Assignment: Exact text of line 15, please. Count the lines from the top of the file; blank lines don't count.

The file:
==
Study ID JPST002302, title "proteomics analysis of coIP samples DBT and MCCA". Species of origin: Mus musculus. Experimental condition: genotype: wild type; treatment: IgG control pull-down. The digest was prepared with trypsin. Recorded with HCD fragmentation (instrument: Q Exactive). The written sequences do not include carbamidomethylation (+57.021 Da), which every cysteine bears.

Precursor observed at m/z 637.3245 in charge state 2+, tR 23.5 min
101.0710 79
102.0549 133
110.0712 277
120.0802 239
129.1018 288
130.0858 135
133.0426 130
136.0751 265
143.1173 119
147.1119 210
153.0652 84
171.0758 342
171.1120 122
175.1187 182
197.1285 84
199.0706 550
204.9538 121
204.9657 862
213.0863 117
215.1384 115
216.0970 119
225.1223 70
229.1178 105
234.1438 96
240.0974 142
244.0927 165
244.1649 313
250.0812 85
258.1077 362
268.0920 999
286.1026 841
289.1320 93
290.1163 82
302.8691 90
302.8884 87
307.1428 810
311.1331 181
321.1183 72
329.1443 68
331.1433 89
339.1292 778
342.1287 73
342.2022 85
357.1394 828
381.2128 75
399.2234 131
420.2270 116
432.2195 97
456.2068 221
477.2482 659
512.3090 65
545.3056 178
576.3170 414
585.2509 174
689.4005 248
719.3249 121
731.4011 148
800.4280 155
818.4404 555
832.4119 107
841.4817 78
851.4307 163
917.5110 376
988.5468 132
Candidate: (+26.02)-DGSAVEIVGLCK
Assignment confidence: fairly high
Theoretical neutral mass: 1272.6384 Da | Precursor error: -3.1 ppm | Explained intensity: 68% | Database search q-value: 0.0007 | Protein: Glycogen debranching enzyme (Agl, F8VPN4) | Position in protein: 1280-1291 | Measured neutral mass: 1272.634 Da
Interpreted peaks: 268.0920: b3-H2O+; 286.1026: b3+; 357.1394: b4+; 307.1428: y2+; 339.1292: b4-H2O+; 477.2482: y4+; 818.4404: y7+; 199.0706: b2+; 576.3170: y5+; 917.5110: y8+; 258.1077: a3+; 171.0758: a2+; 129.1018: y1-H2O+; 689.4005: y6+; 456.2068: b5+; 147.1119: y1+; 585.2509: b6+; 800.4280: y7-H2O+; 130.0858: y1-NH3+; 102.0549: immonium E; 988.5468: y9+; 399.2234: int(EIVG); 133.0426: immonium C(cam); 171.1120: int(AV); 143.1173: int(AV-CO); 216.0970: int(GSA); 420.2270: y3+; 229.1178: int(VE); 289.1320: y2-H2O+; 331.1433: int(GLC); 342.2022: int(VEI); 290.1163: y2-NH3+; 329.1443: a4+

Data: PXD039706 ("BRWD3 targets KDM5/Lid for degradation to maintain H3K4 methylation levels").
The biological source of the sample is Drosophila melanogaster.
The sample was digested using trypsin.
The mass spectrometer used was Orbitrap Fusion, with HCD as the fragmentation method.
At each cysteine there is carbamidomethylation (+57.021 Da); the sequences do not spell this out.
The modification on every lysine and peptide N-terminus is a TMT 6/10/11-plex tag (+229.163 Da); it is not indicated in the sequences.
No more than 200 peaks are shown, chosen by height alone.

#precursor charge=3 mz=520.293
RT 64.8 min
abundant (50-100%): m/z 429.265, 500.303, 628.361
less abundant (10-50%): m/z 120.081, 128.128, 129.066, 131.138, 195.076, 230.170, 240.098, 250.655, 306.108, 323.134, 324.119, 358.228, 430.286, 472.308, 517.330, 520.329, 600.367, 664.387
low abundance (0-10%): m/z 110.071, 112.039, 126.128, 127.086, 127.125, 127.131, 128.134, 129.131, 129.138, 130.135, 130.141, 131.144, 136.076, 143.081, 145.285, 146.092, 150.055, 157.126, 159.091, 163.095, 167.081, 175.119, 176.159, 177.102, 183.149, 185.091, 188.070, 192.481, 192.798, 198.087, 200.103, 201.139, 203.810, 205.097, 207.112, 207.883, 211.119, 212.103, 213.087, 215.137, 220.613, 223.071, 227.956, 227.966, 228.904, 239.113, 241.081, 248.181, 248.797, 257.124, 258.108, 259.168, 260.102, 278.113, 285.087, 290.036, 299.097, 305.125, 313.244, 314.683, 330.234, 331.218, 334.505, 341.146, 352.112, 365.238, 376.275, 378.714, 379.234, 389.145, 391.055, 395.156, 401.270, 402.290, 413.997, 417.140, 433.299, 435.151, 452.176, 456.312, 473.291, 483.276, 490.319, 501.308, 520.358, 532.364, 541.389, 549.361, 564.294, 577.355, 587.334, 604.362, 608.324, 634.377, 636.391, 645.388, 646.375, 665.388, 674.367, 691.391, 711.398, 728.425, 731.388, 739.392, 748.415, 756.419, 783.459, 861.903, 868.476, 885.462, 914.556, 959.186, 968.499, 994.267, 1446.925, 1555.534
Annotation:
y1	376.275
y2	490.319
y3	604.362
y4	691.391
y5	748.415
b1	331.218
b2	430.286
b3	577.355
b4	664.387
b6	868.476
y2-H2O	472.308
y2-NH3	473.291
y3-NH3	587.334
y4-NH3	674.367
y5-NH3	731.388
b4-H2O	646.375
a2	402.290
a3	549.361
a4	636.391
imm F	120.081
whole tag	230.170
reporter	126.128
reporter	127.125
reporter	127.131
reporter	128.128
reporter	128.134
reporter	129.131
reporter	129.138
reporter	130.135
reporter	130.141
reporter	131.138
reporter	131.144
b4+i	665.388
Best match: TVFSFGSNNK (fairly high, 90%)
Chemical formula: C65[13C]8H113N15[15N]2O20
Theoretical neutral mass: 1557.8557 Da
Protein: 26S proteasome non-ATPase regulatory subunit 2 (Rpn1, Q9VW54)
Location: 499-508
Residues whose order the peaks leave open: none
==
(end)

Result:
171.1120 122